Understandably—what with those blasted Phillies flapping all around him—Giant Manager Alvin Dark sometimes loses his temper, and last week in the middle of a game with them he irritably booted a batter's helmet onto the lap of a fan named Mrs. Barbara Dewaine. The chagrined manager asked to have it returned. "No," said Barbara, "it's just like a baseball. I caught it, and it's mine." "Well," replied Dark lightly, "I'll trade you a baseball for it." Mrs. Dewaine said O.K., "but only if you autograph it." "Done and done," said Alvin in essence, and the Giants' skulls, if not their standing, were secure once more.
While her mother stood by as a mere spectator in polka-dot babushka and shift (below), 6-year-old Caroline Kennedy donned the formal hard hat and jodhpurs of the well-dressed horsewoman and rode her pony Macaroni to a sixth-place ribbon in a 4-H Club horse show in West Barnstable, Mass. Her cousin Kathleen, daughter of Ethel and Bobby, did even better, winning a second, three thirds and a fourth, but at 13 she had an advantage.
"Who is the ale man? Who can he be?" the Ballantine brewers ask TV fans practically every hour on the hour. And for the last month the answer they have provided gratis is Sailmaker and Yachtsman Colin Ratsey. Now, just as the viewers have got this lesson firmly fixed in their minds, the Ballantines have got themselves a new ale man: none other than onetime Diamond Sculls Champion Jack Kelly.
For once Muhammad Ali seems to have fallen in love with someone besides himself. She's an attractive 17-year-old Sudanese girl named Rechima whom he met on his recent trip to Africa. "She wears this wraparound dress and has a gem in her forehead," sighed heavyweight boxing's gift to Islam. "And she's beautiful just like me."
August 9, 1964
Russia's busiest athlete, Nikita Khrushchev, entertained some Indonesian guests by blasting them right off his skeet-shooting range in Moscow. After hitting six out of six pigeons, the Muscovite sharpshooter obligingly offered his gun to visiting Foreign Minister Subandrio. But the Indonesian leader hastily excused himself and designated his ambassador, Manai Sophiaan, to substitute for him. Alas, Ambassador Sophiaan was not able to hit a single clay pigeon.
After months of sniffing and sneezing, Babs Shoemaker, the beautiful wife of Jockey Willie, at last found out what was wrong: she is allergic to horses, be they winners or losers. "If I come back from working a horse in the morning and touch her she starts sneezing right away," sighed Willie, gazing gloomily into a future of marital quarantine. "But in the afternoon everything is usually O.K. just as long as I take a shower before leaving the jocks' room to go home." "I hope the pills I'm taking will counteract it," said Mrs. Shoe, wiping away an allergic tear.
Anxious to improve his game, President Tom L. Popejoy of the University of New Mexico asked a firm in Connecticut to send him by return mail C.O.D. a book on how to play golf. "Sorry," replied the book's publisher in effect, "but persons living outside the continental United States must pay in advance. No money, no book." President Popejoy sighed, picked up a pen instead of a putter and wrote back: "New Mexico has been part of this nation since 1848." Then, as an afterthought, he tucked some instructional material of his own into the envelope: a map of the U.S.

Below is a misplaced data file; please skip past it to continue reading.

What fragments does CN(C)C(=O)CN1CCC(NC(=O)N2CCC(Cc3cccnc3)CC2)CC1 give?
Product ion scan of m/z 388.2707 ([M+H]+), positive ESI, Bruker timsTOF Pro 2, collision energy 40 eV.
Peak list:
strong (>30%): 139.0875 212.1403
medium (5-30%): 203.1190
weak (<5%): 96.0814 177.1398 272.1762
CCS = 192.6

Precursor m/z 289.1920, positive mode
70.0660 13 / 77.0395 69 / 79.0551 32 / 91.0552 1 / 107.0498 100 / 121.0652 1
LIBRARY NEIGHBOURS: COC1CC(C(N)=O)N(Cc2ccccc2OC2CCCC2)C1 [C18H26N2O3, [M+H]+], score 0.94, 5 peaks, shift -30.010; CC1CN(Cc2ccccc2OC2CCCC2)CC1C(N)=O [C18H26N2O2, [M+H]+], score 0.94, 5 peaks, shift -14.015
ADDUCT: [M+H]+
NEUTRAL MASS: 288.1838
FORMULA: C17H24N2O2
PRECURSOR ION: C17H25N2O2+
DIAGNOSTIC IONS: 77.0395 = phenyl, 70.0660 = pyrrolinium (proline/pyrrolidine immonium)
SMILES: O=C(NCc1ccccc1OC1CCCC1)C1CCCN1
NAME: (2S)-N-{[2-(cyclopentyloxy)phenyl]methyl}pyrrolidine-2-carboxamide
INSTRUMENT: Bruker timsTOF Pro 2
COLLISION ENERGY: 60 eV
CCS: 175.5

Along with such elderly sharpshooters as former Amateur Champion Chick Evans and World Senior Titlist George Haggarty, those two grown-up kids, Bing Crosby and Bob Hope, were asked to represent the U.S. against aging golfers from 12 nations in the international seniors golf tournament next month in Colorado Springs. And why not? Though they still shoot golf in the low 80s, both boys are now securely into their 60s, when it comes to years.
In the families of Baltimore Manager Hank Bauer and Kansas City Football Coach Hank Stram it seems to be a question of who is setting whom an example. While Daddy Bauer's Orioles battled furiously to regain a lost lead in the American League and Daddy Stram's Chiefs tried to get in shape to win back the AFL title, Catcher Stu Stram, 6½, and Shortstop Hermie Bauer, 7, were pacing a Johnson County, Kans. YMCA ball team to its seventh victory in 10 starts in the Hot Stove League. Hermie Bauer also won the league's 1964 Hustle Award.
"My dad is a golf pro," wrote the mixed-up blonde, "and I've been playing since I was 6. I can cream all the fellows in our crowd, including my steady guy. Howie hates it when I beat him. What do you say?" No golfer but a girl who knows her way around most courses, the lovelorn's friend Ann Landers had an answer as useful on the links as it is on tennis courts, at bridge tables and on the horseshoe pitch. "Play doubles with your guy," she told the blonde, "and make him look good instead of beating his brains out."
For the past four years U.S. Olympic hopeful Ron Laird has been heeling and toeing his way toward Tokyo. Last week he got a little closer by finishing third in the 20,000-meter walk at the U.S.-U.S.S.R. meet in Los Angeles, but on the way home, still walking, he met a snag. Blithely crossing an L.A. street against a red light, Walker Laird was picked up by an All-America cop, summoned to court and slapped with a $12 fine.